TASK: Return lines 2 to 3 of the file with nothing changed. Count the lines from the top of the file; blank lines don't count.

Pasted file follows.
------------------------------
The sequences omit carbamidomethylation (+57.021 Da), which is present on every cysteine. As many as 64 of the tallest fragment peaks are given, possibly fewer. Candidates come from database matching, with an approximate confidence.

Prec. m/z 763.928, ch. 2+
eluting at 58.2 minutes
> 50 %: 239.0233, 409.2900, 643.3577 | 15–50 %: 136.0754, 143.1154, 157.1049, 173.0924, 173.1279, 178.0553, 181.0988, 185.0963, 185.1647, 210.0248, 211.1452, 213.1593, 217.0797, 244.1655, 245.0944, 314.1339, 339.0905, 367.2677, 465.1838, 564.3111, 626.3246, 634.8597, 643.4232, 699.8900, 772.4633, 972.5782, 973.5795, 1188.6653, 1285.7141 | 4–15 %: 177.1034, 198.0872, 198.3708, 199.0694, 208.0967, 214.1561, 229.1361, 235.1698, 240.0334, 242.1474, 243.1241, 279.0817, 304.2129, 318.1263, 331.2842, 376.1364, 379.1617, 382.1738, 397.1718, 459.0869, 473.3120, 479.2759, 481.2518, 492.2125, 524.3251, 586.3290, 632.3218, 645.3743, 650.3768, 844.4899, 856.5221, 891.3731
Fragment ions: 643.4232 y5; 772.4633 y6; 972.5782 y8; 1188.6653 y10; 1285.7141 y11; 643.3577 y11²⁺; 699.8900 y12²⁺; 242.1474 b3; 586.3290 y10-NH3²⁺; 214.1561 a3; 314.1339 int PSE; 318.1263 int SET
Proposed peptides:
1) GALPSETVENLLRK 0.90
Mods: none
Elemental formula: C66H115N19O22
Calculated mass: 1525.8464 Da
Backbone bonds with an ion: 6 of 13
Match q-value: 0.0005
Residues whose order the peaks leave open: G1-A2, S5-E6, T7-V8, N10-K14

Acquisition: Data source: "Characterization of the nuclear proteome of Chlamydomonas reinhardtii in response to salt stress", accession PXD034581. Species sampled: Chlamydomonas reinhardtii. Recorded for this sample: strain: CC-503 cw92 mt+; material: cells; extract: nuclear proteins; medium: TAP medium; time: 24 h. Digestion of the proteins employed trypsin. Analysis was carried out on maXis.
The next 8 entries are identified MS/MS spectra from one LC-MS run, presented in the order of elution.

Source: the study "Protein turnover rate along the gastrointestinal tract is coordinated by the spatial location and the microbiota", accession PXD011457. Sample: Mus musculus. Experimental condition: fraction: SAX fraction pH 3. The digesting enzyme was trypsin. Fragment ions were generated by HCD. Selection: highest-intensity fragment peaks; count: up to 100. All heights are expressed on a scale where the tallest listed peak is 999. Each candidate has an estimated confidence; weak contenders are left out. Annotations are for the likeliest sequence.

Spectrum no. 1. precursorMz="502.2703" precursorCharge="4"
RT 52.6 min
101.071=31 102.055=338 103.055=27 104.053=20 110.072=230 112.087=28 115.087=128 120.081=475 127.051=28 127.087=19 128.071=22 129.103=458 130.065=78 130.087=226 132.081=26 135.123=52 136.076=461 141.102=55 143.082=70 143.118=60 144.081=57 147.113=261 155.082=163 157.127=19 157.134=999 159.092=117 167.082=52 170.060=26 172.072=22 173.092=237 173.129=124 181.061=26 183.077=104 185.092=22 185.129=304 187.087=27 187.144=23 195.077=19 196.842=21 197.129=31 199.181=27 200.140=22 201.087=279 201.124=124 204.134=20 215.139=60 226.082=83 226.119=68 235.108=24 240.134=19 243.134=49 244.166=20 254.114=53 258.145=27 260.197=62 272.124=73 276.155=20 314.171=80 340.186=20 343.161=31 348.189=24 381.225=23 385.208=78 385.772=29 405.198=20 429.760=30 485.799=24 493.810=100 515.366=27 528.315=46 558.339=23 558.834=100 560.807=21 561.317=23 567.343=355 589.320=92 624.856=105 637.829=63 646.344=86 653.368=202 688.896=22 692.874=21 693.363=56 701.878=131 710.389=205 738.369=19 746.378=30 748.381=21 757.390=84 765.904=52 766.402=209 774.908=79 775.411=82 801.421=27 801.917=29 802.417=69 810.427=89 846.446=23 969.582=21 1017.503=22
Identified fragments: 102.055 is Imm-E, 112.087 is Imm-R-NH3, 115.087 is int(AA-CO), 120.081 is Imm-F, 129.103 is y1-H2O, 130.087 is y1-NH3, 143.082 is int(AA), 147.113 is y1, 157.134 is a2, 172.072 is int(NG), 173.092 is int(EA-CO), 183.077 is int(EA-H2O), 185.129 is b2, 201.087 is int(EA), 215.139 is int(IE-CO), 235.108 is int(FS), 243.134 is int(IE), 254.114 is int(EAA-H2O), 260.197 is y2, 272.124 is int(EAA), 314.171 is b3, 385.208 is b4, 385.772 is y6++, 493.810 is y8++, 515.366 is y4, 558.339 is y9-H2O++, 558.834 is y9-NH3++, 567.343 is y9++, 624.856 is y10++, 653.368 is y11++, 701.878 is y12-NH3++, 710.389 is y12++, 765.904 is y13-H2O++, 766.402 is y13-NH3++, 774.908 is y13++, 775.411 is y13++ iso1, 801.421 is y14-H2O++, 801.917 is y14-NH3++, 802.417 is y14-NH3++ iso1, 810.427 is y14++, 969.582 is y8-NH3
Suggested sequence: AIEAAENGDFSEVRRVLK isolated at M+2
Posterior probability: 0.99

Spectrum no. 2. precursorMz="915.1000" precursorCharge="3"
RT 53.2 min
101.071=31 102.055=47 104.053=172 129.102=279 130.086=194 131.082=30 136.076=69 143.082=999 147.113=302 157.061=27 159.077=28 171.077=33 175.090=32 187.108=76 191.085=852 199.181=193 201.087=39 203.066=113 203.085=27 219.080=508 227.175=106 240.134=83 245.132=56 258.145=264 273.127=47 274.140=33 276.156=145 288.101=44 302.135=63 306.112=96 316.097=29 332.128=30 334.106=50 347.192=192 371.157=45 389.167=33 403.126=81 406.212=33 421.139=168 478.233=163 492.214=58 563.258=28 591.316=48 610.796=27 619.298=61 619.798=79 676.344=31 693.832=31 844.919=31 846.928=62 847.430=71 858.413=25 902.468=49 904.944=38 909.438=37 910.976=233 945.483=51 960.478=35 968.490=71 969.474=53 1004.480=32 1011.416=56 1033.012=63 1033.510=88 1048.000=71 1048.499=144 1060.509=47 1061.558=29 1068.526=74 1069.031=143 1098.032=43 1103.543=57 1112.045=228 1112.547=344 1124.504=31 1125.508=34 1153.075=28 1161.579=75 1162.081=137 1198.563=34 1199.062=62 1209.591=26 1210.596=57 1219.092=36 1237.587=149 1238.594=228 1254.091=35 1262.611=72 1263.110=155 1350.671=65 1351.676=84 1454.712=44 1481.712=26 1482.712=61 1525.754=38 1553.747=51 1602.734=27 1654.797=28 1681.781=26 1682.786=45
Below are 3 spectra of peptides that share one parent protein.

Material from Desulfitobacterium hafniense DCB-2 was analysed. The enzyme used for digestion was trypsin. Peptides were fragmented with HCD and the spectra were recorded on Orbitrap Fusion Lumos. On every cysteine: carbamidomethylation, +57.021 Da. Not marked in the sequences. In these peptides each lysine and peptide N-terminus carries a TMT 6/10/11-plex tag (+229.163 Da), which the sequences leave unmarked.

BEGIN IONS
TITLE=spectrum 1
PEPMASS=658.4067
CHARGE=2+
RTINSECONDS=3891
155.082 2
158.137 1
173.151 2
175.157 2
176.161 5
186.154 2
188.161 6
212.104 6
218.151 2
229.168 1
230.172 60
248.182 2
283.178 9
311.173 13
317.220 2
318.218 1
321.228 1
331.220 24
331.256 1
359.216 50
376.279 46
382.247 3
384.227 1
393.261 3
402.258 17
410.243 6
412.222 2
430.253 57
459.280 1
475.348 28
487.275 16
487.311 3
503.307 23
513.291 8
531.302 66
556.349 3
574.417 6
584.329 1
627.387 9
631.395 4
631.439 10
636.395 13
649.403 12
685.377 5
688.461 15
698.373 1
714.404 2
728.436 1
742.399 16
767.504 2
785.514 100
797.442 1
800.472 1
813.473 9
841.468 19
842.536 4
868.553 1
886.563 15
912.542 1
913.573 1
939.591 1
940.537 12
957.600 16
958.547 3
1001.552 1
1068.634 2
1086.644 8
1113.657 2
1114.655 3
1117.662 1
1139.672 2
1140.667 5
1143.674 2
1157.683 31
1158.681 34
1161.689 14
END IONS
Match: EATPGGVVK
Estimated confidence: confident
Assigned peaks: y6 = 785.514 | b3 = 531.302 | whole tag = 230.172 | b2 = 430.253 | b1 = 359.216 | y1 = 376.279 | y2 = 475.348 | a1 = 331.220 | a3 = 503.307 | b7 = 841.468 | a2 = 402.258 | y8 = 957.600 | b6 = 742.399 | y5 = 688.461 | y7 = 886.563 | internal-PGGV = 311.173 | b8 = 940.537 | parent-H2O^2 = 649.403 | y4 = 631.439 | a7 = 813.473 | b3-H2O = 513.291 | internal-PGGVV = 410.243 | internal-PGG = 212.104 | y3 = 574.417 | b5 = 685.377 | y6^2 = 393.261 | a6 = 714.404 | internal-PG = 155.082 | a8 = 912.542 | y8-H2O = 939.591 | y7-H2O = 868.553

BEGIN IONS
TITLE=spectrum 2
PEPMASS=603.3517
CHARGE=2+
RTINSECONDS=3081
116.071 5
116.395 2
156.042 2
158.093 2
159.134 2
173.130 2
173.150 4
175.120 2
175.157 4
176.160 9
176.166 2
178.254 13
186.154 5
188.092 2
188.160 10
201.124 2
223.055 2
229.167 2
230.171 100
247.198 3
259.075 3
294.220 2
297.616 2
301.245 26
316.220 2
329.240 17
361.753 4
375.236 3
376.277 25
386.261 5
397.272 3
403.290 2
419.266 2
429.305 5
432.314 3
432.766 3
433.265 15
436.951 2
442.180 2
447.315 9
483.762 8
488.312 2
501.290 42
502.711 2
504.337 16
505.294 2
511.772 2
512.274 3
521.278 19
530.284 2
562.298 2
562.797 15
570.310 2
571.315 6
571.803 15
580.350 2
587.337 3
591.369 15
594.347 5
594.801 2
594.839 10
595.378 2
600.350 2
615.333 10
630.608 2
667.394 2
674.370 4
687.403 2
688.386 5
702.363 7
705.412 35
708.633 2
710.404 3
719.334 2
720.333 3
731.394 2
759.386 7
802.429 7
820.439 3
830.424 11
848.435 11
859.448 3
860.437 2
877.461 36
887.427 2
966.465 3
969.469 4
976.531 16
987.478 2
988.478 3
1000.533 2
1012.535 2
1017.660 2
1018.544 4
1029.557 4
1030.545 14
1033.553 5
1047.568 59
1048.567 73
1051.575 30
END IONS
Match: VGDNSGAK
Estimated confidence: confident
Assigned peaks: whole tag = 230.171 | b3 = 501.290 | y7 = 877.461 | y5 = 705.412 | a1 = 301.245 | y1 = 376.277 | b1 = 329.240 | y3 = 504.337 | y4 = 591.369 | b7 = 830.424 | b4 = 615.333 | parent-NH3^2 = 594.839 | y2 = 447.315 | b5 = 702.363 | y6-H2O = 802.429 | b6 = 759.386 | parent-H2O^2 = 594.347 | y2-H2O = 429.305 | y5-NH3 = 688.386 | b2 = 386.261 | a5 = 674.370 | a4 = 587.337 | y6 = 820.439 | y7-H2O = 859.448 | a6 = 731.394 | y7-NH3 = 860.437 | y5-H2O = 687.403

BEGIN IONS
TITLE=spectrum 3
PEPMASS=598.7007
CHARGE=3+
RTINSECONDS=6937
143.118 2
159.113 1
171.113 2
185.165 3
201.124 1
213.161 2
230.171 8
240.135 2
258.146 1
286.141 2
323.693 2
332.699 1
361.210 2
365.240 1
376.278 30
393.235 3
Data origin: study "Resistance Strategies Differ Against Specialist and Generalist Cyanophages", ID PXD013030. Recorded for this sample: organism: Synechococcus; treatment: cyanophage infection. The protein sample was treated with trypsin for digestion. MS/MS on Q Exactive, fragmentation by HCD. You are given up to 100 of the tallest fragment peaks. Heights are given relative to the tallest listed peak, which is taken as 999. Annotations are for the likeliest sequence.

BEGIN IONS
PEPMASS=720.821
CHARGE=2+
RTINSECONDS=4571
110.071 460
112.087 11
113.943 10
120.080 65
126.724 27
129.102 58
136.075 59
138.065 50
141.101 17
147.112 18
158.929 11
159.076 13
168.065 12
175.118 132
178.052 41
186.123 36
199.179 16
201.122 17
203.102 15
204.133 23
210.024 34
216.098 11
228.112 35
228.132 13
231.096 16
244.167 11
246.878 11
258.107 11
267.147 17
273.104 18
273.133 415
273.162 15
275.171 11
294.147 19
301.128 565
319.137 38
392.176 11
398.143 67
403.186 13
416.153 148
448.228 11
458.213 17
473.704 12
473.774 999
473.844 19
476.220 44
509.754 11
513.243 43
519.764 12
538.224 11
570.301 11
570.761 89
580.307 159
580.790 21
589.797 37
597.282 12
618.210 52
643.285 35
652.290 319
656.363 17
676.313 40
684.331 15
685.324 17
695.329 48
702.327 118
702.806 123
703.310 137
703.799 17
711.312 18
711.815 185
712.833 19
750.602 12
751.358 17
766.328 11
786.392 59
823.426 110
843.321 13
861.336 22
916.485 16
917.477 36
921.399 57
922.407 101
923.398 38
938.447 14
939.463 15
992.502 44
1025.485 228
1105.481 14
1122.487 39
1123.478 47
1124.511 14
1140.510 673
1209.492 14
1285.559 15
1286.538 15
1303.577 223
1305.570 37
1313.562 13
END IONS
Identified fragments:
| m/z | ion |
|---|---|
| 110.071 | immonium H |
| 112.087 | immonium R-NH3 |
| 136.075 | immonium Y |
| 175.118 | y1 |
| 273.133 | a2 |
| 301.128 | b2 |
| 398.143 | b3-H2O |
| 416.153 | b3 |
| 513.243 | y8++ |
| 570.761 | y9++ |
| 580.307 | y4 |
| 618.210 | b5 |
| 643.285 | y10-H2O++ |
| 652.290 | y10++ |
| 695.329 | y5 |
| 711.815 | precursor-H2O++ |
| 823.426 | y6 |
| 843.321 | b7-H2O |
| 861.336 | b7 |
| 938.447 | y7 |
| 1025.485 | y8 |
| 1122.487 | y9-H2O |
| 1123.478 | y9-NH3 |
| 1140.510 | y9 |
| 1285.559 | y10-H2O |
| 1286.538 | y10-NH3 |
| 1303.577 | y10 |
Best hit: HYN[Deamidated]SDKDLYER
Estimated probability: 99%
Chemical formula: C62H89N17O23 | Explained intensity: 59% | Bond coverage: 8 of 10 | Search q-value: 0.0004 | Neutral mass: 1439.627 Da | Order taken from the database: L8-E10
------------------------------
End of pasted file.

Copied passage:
Prec. m/z 763.928, ch. 2+
eluting at 58.2 minutes